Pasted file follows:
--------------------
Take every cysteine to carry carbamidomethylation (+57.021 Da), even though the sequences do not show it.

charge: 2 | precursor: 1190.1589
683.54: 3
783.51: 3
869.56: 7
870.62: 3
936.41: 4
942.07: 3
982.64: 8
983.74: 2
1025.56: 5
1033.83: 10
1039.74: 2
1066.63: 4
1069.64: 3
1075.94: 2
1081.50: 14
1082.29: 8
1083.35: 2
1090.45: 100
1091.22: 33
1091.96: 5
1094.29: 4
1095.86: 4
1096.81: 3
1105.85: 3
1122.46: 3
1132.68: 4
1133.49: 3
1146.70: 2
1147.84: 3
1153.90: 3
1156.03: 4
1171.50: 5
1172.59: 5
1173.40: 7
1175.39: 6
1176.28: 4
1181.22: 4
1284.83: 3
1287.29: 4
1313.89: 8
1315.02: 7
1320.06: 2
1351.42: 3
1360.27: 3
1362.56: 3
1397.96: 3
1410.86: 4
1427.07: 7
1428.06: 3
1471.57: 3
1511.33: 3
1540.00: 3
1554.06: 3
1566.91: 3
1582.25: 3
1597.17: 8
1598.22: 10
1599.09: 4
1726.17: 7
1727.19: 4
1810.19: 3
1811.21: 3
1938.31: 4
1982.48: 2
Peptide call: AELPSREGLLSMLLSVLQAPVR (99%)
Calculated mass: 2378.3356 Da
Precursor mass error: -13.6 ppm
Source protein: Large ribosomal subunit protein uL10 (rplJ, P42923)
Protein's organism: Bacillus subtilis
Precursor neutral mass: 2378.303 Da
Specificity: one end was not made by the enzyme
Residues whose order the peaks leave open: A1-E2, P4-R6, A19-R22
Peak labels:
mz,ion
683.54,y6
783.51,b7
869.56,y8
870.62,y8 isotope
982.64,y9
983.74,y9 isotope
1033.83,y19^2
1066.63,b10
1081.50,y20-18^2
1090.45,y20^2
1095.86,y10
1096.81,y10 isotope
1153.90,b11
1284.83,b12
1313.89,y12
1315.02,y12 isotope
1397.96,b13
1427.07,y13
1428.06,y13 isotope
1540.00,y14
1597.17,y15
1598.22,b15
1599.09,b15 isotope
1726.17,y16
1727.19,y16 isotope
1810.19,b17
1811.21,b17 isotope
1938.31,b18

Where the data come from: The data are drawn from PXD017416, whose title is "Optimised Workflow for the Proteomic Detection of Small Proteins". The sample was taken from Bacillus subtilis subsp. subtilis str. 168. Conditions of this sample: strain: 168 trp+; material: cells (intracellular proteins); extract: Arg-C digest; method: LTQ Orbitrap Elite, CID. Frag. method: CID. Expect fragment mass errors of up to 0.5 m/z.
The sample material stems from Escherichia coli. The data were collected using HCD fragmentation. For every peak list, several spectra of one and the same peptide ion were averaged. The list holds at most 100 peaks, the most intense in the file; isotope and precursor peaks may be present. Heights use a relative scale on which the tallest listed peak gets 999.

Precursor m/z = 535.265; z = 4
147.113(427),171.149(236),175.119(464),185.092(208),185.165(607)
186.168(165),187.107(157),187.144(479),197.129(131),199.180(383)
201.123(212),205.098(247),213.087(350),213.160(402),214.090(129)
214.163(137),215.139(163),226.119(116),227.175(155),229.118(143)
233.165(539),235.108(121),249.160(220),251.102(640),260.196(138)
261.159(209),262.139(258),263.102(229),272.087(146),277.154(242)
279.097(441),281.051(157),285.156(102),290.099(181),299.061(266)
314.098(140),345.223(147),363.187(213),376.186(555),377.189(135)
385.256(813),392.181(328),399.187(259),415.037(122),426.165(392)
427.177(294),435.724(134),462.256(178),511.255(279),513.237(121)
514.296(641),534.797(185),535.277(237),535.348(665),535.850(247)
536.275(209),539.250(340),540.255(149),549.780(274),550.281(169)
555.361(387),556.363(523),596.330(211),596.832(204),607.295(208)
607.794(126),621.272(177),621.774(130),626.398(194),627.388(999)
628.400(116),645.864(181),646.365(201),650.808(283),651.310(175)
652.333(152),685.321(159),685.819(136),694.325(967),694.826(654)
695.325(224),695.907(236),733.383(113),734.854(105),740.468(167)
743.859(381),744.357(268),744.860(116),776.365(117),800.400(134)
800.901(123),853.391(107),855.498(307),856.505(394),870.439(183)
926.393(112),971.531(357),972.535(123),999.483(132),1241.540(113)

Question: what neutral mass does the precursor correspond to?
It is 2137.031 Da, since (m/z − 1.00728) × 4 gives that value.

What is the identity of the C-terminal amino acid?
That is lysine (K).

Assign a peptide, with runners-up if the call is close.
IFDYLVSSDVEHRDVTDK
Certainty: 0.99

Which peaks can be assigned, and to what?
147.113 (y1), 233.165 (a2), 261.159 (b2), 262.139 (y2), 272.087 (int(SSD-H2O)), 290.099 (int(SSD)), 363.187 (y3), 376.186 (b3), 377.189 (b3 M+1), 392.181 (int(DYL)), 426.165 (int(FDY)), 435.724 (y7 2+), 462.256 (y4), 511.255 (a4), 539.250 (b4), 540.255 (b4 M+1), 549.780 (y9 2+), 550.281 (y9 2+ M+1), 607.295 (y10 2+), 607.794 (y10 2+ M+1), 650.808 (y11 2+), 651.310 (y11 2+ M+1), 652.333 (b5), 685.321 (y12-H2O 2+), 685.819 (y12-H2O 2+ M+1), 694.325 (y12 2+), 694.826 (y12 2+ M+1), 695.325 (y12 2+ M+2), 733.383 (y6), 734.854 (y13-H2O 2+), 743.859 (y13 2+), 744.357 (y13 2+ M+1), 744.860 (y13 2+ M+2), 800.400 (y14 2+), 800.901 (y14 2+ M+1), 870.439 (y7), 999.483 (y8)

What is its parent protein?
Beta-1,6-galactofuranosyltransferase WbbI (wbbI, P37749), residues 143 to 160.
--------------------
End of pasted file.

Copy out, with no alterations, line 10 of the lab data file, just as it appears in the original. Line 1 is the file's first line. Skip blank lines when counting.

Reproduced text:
983.74: 2